This chapter has detailed the submissions received from older people in relation to accessing legal assistance and their relationship to the legal system. It also reports on the experiences of legal service providers and some peak organisations on their experiences of older people engaging with the solicitors — whether private, Legal Aid or community legal centres.
Many of the obstacles in accessing legal services emanate from features of the current cohort of older people. Although these are necessarily generalisations, and some are contradictory, these can be briefly summarised as follows:
- a lack of confidence in their abilities to advocate on their own behalf or recognise and enforce their legal rights
- a reluctance to take legal action on the basis that they do not want to cause trouble/complain
- a feeling that the law/solicitors will not be able to adequately address their problems
- a desire to be rescued: to have their legal problems solved by someone else
- concerns about the cost of legal services
- difficulties in physically accessing legal services
- a perception that the law can be disempowering.
These attitudes can be viewed as barriers to accessing legal assistance for older people. For legal service providers wanting to target their services toward older people, these cohort features will require due consideration.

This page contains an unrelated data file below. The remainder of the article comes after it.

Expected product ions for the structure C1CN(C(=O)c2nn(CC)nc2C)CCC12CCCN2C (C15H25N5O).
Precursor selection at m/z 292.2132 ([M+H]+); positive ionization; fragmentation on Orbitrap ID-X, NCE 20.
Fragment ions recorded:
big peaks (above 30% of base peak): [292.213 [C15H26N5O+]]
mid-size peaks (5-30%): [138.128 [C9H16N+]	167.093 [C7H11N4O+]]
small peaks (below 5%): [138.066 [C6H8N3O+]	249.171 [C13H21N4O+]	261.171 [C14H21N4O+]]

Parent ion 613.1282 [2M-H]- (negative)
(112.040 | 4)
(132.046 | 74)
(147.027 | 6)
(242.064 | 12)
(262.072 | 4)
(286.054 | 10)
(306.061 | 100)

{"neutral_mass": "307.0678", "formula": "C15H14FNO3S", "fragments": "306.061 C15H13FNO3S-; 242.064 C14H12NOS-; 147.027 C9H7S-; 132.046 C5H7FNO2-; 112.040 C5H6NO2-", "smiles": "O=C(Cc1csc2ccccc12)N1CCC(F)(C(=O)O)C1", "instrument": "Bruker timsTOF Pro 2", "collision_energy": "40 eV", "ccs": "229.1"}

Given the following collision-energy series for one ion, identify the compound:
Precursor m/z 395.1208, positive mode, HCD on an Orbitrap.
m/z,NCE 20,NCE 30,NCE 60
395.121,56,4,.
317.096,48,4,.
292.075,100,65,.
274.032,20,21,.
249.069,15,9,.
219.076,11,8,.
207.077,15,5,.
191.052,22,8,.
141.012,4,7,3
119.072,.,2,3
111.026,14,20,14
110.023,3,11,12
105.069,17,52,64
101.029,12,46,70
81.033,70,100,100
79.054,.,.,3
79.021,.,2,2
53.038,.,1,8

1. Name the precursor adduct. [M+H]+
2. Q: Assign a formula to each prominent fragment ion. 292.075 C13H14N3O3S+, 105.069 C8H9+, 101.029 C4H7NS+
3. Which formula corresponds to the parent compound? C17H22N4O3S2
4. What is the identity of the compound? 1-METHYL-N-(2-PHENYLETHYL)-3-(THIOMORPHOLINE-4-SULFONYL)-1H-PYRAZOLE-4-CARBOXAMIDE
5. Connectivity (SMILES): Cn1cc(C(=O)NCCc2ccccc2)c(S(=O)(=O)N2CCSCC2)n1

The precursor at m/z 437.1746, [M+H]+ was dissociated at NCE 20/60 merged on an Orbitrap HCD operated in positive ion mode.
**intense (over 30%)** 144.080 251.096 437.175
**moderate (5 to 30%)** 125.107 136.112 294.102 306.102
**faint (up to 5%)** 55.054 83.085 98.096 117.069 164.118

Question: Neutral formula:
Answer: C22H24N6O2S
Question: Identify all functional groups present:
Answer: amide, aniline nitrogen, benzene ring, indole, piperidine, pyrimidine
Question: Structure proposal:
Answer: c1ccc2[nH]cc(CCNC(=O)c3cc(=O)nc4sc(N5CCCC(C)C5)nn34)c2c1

It is clear both from previous research and submissions made by older people that their needs in terms of legal service delivery are not so great that they cannot be negotiated. They are as follows:
- legal information that is clear and readily accessible — preferably through face-to-face contact, but if that is not possible, in one-on-one phone advice
- legal advice provided by practitioners who
- take enough time to properly explain all the relevant information in simple terms
- are friendly and courtious
- are not too expensive and provide value for money
- are interested and expert in dealing with their legal problems.
For those older people who cannot afford the services of private solicitors, they need to be able to access free legal services that can address legal problems that are of particular significance to them. Many service providers and older people alike expressed that there was a gap in service provision to older people and that a 'one stop shop' was required.